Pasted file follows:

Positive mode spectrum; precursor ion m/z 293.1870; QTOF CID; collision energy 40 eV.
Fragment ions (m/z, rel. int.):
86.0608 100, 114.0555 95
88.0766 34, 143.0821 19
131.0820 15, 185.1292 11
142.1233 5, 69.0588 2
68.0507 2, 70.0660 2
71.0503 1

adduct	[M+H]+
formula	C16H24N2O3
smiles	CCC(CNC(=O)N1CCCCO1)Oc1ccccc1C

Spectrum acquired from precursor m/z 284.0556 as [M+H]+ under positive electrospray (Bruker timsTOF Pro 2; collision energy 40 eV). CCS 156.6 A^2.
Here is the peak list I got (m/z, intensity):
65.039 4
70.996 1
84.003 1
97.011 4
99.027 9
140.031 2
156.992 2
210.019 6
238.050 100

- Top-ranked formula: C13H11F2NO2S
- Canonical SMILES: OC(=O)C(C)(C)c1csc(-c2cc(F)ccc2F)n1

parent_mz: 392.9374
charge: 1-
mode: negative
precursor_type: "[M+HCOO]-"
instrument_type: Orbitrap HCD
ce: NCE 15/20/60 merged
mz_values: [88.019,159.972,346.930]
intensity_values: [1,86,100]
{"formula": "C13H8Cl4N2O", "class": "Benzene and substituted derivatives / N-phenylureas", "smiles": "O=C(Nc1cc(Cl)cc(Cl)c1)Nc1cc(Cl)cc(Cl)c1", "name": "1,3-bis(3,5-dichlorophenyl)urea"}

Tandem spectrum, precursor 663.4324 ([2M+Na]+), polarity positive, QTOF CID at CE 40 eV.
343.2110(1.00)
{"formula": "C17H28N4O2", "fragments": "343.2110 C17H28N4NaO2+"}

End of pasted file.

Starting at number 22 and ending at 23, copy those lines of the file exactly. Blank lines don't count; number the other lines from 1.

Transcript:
238.050 100

- Top-ranked formula: C13H11F2NO2S